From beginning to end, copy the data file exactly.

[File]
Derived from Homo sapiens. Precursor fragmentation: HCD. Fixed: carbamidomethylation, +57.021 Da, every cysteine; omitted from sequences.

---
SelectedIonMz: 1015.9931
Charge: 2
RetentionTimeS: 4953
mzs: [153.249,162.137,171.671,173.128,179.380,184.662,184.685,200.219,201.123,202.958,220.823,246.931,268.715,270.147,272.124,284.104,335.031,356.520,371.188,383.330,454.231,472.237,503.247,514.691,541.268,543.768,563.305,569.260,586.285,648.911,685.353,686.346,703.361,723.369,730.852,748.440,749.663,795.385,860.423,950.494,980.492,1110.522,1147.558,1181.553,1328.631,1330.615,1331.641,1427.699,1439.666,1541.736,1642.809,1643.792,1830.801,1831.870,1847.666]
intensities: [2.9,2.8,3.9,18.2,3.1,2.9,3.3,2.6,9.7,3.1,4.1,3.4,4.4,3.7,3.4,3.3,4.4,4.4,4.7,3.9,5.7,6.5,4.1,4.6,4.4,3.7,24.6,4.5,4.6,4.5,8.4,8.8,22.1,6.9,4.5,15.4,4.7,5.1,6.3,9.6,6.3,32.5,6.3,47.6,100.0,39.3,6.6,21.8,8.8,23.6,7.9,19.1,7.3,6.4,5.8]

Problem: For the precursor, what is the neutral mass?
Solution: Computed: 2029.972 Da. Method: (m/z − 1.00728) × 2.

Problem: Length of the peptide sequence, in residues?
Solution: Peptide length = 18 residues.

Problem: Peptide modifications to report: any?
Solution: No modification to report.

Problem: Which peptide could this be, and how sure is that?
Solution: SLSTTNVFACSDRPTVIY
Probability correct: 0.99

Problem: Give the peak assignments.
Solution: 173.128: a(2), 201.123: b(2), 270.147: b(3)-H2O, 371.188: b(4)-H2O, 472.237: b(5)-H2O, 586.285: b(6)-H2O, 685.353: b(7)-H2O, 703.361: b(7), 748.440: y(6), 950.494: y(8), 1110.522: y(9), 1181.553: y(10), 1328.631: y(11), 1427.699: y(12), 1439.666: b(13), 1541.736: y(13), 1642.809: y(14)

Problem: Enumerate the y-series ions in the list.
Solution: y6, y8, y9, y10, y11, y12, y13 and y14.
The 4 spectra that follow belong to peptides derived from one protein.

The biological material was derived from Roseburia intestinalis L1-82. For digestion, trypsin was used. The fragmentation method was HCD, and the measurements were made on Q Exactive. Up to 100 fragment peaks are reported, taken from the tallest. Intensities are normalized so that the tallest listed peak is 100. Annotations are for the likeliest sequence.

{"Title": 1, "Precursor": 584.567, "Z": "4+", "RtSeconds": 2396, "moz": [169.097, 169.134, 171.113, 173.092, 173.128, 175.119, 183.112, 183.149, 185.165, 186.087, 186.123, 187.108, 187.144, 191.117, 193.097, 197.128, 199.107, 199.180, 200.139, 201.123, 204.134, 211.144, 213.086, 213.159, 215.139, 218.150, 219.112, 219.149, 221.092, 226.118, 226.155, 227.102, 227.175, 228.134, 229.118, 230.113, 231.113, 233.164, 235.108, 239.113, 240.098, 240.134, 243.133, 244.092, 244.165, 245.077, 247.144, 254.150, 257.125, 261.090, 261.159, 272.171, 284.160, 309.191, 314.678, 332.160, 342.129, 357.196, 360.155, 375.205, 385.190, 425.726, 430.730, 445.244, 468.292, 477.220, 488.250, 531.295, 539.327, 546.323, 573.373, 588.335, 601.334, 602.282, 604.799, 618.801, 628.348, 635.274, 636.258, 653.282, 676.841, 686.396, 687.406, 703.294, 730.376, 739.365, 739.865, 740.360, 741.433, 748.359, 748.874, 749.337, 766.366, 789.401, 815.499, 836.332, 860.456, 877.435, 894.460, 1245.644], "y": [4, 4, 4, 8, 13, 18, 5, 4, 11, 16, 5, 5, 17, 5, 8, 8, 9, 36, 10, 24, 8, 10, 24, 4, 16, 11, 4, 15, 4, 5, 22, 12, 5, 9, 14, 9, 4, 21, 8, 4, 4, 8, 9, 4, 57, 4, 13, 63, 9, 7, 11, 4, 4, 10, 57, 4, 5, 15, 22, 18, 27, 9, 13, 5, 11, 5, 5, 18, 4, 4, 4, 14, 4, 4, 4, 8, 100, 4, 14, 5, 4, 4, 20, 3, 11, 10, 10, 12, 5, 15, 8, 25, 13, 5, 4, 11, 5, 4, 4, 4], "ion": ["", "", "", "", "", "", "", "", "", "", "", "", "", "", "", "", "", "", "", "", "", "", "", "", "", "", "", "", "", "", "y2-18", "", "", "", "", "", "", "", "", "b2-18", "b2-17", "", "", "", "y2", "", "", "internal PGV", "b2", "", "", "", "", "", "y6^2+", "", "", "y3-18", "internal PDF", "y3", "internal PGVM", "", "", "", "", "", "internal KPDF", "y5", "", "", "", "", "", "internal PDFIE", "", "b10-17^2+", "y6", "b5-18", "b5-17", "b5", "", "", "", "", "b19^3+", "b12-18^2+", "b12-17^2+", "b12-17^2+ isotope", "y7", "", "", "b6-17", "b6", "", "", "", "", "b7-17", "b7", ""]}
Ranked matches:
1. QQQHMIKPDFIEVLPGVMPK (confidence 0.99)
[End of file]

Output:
Derived from Homo sapiens. Precursor fragmentation: HCD. Fixed: carbamidomethylation, +57.021 Da, every cysteine; omitted from sequences.

---
SelectedIonMz: 1015.9931
Charge: 2
RetentionTimeS: 4953
mzs: [153.249,162.137,171.671,173.128,179.380,184.662,184.685,200.219,201.123,202.958,220.823,246.931,268.715,270.147,272.124,284.104,335.031,356.520,371.188,383.330,454.231,472.237,503.247,514.691,541.268,543.768,563.305,569.260,586.285,648.911,685.353,686.346,703.361,723.369,730.852,748.440,749.663,795.385,860.423,950.494,980.492,1110.522,1147.558,1181.553,1328.631,1330.615,1331.641,1427.699,1439.666,1541.736,1642.809,1643.792,1830.801,1831.870,1847.666]
intensities: [2.9,2.8,3.9,18.2,3.1,2.9,3.3,2.6,9.7,3.1,4.1,3.4,4.4,3.7,3.4,3.3,4.4,4.4,4.7,3.9,5.7,6.5,4.1,4.6,4.4,3.7,24.6,4.5,4.6,4.5,8.4,8.8,22.1,6.9,4.5,15.4,4.7,5.1,6.3,9.6,6.3,32.5,6.3,47.6,100.0,39.3,6.6,21.8,8.8,23.6,7.9,19.1,7.3,6.4,5.8]

Problem: For the precursor, what is the neutral mass?
Solution: Computed: 2029.972 Da. Method: (m/z − 1.00728) × 2.

Problem: Length of the peptide sequence, in residues?
Solution: Peptide length = 18 residues.

Problem: Peptide modifications to report: any?
Solution: No modification to report.

Problem: Which peptide could this be, and how sure is that?
Solution: SLSTTNVFACSDRPTVIY
Probability correct: 0.99

Problem: Give the peak assignments.
Solution: 173.128: a(2), 201.123: b(2), 270.147: b(3)-H2O, 371.188: b(4)-H2O, 472.237: b(5)-H2O, 586.285: b(6)-H2O, 685.353: b(7)-H2O, 703.361: b(7), 748.440: y(6), 950.494: y(8), 1110.522: y(9), 1181.553: y(10), 1328.631: y(11), 1427.699: y(12), 1439.666: b(13), 1541.736: y(13), 1642.809: y(14)

Problem: Enumerate the y-series ions in the list.
Solution: y6, y8, y9, y10, y11, y12, y13 and y14.
The 4 spectra that follow belong to peptides derived from one protein.

The biological material was derived from Roseburia intestinalis L1-82. For digestion, trypsin was used. The fragmentation method was HCD, and the measurements were made on Q Exactive. Up to 100 fragment peaks are reported, taken from the tallest. Intensities are normalized so that the tallest listed peak is 100. Annotations are for the likeliest sequence.

{"Title": 1, "Precursor": 584.567, "Z": "4+", "RtSeconds": 2396, "moz": [169.097, 169.134, 171.113, 173.092, 173.128, 175.119, 183.112, 183.149, 185.165, 186.087, 186.123, 187.108, 187.144, 191.117, 193.097, 197.128, 199.107, 199.180, 200.139, 201.123, 204.134, 211.144, 213.086, 213.159, 215.139, 218.150, 219.112, 219.149, 221.092, 226.118, 226.155, 227.102, 227.175, 228.134, 229.118, 230.113, 231.113, 233.164, 235.108, 239.113, 240.098, 240.134, 243.133, 244.092, 244.165, 245.077, 247.144, 254.150, 257.125, 261.090, 261.159, 272.171, 284.160, 309.191, 314.678, 332.160, 342.129, 357.196, 360.155, 375.205, 385.190, 425.726, 430.730, 445.244, 468.292, 477.220, 488.250, 531.295, 539.327, 546.323, 573.373, 588.335, 601.334, 602.282, 604.799, 618.801, 628.348, 635.274, 636.258, 653.282, 676.841, 686.396, 687.406, 703.294, 730.376, 739.365, 739.865, 740.360, 741.433, 748.359, 748.874, 749.337, 766.366, 789.401, 815.499, 836.332, 860.456, 877.435, 894.460, 1245.644], "y": [4, 4, 4, 8, 13, 18, 5, 4, 11, 16, 5, 5, 17, 5, 8, 8, 9, 36, 10, 24, 8, 10, 24, 4, 16, 11, 4, 15, 4, 5, 22, 12, 5, 9, 14, 9, 4, 21, 8, 4, 4, 8, 9, 4, 57, 4, 13, 63, 9, 7, 11, 4, 4, 10, 57, 4, 5, 15, 22, 18, 27, 9, 13, 5, 11, 5, 5, 18, 4, 4, 4, 14, 4, 4, 4, 8, 100, 4, 14, 5, 4, 4, 20, 3, 11, 10, 10, 12, 5, 15, 8, 25, 13, 5, 4, 11, 5, 4, 4, 4], "ion": ["", "", "", "", "", "", "", "", "", "", "", "", "", "", "", "", "", "", "", "", "", "", "", "", "", "", "", "", "", "", "y2-18", "", "", "", "", "", "", "", "", "b2-18", "b2-17", "", "", "", "y2", "", "", "internal PGV", "b2", "", "", "", "", "", "y6^2+", "", "", "y3-18", "internal PDF", "y3", "internal PGVM", "", "", "", "", "", "internal KPDF", "y5", "", "", "", "", "", "internal PDFIE", "", "b10-17^2+", "y6", "b5-18", "b5-17", "b5", "", "", "", "", "b19^3+", "b12-18^2+", "b12-17^2+", "b12-17^2+ isotope", "y7", "", "", "b6-17", "b6", "", "", "", "", "b7-17", "b7", ""]}
Ranked matches:
1. QQQHMIKPDFIEVLPGVMPK (confidence 0.99)